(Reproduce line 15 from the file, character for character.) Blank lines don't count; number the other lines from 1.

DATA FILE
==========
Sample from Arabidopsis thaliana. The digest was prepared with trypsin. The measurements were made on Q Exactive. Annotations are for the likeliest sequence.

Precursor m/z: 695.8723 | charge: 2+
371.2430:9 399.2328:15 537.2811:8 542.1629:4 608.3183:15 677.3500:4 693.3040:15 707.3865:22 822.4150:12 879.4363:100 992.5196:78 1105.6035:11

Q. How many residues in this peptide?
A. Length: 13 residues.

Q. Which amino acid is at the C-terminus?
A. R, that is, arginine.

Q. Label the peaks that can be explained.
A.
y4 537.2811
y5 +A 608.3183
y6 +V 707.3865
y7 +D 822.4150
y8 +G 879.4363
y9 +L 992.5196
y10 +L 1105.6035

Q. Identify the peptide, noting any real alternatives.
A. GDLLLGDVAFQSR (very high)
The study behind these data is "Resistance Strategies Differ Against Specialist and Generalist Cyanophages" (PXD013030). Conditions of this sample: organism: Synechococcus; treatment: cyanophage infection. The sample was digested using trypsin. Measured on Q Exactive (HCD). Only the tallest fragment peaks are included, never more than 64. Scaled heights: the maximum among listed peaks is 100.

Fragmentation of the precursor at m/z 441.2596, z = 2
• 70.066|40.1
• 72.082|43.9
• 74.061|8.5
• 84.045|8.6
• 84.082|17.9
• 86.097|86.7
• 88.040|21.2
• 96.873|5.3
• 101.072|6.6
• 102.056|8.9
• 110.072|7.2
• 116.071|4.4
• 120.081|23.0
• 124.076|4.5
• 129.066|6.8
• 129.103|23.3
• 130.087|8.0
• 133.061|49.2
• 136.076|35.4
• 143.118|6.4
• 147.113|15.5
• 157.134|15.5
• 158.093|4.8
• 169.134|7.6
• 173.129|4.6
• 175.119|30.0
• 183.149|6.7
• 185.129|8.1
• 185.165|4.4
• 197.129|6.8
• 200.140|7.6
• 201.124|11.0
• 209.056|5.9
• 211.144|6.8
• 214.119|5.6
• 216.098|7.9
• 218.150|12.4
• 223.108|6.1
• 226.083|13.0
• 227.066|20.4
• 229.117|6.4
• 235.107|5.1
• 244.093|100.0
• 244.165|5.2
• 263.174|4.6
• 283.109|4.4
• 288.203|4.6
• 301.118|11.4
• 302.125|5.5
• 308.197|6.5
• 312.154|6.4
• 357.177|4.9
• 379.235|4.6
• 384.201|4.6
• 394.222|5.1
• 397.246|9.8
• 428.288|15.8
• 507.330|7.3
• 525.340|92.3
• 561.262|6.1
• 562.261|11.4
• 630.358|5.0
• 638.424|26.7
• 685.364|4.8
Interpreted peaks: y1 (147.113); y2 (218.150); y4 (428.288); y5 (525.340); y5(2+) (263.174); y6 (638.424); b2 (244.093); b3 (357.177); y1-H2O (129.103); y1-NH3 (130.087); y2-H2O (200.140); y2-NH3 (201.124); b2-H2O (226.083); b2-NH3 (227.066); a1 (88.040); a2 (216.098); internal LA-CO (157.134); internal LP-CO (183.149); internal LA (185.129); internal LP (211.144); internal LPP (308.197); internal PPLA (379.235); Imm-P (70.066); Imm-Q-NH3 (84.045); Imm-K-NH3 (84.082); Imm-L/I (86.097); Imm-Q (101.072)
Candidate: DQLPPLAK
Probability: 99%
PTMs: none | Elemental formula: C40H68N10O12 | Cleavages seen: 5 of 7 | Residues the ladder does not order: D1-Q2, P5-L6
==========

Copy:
y9 +L 992.5196